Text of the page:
Beginning in 2007–08, NBC has "Flex Scheduling", similar to NFL broadcasts. The league selects at least three potential games at the start of the season for most of NBC's regular-season coverage dates. Thirteen days prior to the game, NBC selects one to air as its Game of the Week. The other two games move outside of NBC's broadcast window and return to teams' regional carriers. Since the league made network coverage a priority in the 1990s, regionalized coverage had been the norm; NBC is the first network to try regularly presenting one game to the entire nation. Additionally, studio segments now originate from the game site instead of 30 Rockefeller Center. All games are produced in high definition.
On New Years Day, January 1, 2008, NBC began its 2007–08 schedule with an outdoor hockey game (the AMP NHL Winter Classic) between the Buffalo Sabres and Pittsburgh Penguins at Ralph Wilson Stadium. The game went head to head with some of the New Year's Day college football bowl games, but none of the feature Bowl Championship Series games. While never expected to beat or directly compete with football ratings the timing was designed to take advantage of the large audience flipping between channels to watch the different bowl games. It was the first such game to be televised live by an American network and the NHL's first outdoor regular season game since the Edmonton Oilers and Montreal Canadiens played the Heritage Classic, which aired on CBC. CBC also showed the 2008 outdoor game. Although originally maligned as a mere publicity stunt by some in the media, the 2008 Winter Classic drew a 2.6 Nielsen rating in the U.S. (or about 2.9 million viewers), the highest rating for a regular-season contest since February 1996, when Fox was the league's network partner. By comparison, CBS received a 2.7 rating for the Gator Bowl, which also had a 1 p.m. start.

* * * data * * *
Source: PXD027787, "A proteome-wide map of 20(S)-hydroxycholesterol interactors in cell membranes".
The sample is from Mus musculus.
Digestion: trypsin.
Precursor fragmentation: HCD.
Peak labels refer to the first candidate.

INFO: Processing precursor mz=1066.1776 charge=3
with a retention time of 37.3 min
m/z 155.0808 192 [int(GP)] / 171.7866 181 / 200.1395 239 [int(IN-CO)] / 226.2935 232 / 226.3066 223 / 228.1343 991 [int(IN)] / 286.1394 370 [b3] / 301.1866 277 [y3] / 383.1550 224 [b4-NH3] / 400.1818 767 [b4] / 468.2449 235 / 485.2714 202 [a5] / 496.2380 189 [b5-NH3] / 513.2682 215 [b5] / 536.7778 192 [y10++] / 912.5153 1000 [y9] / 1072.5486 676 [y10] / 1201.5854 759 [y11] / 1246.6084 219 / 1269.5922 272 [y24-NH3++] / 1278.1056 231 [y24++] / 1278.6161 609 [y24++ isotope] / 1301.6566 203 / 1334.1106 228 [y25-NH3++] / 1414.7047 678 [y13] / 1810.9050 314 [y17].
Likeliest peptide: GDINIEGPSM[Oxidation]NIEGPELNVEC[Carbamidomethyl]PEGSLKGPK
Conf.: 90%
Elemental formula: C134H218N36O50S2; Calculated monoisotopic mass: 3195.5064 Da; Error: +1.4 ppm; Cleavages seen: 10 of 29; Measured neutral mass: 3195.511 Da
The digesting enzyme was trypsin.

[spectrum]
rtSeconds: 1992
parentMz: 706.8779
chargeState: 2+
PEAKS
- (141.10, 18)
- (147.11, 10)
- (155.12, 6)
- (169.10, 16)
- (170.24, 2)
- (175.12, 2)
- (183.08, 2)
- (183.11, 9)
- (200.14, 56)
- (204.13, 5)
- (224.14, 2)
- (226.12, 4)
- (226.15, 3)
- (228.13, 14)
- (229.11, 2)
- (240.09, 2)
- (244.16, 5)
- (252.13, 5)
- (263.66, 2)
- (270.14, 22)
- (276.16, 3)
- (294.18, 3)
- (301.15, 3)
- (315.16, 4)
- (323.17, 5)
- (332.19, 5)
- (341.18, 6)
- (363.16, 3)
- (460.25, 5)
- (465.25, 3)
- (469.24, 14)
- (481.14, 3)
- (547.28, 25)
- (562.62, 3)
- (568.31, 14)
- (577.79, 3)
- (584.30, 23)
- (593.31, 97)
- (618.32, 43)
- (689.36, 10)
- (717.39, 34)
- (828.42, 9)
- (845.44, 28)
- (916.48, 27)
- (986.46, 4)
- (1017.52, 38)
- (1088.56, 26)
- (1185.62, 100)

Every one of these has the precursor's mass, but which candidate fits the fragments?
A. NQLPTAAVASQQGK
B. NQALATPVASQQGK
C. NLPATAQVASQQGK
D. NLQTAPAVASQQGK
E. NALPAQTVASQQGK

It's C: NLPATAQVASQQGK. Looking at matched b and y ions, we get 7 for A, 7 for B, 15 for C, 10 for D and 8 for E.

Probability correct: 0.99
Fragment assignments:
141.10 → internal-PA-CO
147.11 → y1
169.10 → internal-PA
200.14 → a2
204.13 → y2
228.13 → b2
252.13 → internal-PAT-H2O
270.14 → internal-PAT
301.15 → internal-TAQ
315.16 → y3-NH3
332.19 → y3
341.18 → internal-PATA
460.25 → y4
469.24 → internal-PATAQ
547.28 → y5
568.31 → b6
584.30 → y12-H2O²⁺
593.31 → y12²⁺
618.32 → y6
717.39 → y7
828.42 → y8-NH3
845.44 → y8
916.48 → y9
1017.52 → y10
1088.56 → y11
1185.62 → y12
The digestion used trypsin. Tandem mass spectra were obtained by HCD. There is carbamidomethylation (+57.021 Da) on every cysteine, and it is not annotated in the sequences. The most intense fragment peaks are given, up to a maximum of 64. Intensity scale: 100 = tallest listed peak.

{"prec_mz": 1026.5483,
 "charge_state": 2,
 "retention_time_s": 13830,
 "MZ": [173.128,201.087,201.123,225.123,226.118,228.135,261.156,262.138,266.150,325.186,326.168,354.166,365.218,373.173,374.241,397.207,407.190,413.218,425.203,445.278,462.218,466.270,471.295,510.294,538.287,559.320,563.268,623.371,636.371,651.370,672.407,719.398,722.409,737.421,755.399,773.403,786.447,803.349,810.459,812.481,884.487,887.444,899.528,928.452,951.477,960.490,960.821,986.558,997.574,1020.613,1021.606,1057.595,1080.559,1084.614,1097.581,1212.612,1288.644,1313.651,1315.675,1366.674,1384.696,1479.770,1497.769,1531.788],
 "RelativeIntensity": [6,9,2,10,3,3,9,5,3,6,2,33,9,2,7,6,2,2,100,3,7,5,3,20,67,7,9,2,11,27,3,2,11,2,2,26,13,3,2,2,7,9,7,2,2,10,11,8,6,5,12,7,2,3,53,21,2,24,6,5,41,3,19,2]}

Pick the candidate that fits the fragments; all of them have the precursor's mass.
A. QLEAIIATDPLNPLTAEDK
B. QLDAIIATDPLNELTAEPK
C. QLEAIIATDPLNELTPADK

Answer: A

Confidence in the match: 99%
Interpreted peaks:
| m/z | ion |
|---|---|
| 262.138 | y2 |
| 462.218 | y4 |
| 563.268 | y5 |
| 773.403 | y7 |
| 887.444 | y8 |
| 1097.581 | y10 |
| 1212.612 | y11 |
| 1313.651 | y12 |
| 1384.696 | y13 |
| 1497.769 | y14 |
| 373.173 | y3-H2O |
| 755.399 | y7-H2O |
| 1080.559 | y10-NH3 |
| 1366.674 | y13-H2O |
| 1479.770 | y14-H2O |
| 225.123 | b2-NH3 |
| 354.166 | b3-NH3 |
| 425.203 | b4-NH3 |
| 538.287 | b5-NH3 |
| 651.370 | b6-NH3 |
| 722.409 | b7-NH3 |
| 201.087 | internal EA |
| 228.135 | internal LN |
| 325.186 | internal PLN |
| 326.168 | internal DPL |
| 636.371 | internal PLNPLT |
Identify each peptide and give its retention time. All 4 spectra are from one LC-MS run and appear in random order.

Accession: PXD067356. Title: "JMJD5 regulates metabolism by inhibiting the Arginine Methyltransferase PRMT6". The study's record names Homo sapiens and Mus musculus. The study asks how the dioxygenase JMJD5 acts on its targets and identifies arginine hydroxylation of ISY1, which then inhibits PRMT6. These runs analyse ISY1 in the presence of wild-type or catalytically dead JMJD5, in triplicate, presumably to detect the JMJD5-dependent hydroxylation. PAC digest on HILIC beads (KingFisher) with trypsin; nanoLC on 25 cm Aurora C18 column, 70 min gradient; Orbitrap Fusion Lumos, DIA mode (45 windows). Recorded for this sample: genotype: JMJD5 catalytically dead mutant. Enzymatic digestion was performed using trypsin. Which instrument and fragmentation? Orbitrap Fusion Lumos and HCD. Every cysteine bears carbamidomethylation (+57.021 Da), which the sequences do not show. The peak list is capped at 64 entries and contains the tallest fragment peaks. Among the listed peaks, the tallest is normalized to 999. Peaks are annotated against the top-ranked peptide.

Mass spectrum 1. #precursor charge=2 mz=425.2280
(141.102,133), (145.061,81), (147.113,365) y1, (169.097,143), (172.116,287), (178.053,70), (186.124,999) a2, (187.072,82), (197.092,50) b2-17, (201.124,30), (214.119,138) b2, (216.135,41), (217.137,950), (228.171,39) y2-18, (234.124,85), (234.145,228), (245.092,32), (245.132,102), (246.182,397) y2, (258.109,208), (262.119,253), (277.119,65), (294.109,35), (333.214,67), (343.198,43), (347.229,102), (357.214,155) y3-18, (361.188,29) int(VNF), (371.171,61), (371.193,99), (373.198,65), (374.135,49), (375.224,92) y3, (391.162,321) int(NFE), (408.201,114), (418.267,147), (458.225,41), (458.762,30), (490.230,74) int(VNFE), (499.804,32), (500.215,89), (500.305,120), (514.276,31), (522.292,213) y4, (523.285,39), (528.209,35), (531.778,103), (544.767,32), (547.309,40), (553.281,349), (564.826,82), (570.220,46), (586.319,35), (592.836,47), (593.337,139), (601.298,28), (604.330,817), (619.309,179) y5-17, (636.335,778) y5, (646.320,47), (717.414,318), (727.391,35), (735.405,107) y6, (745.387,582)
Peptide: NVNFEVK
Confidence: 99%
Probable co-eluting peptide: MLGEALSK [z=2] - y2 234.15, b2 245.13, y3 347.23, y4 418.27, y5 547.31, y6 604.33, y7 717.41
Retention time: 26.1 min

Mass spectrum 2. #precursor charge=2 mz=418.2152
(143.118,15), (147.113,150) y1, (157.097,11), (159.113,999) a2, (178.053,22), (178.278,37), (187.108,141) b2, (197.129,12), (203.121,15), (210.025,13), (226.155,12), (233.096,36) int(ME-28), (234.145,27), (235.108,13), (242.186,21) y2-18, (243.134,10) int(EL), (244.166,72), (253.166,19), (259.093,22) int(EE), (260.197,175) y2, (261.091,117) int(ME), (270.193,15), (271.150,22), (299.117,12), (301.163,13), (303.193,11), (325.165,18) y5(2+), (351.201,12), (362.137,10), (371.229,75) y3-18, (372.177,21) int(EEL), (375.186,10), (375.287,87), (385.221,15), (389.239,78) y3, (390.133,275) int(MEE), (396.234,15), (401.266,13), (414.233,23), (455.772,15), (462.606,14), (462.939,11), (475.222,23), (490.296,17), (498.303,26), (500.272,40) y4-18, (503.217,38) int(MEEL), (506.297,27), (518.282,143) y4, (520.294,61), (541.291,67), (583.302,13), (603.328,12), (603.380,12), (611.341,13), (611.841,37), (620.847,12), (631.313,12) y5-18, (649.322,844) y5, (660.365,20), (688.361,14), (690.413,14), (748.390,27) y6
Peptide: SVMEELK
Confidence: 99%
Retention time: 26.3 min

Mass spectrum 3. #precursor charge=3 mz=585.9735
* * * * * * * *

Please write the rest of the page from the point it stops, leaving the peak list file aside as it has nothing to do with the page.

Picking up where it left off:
Except for New Year's Day and a day-after-Thanksgiving broadcast beginning in 2011, all regular-season telecasts now air on Sunday afternoons.
In April 2008, NBC announced the activation of its option to retain broadcasting rights for the 2008–2009 season. NBC's scheduling will be similar to the 2007–2008 season (flex scheduling for regular-season games, games three through seven of the Stanley Cup Finals, etc.) except that all (or nearly all) of the Sunday-afternoon games will begin at 12:30 p.m. Eastern time. Coverage again included an outdoor game, which was between the Detroit Red Wings and the Chicago Blackhawks at Wrigley Field on January 1, 2009.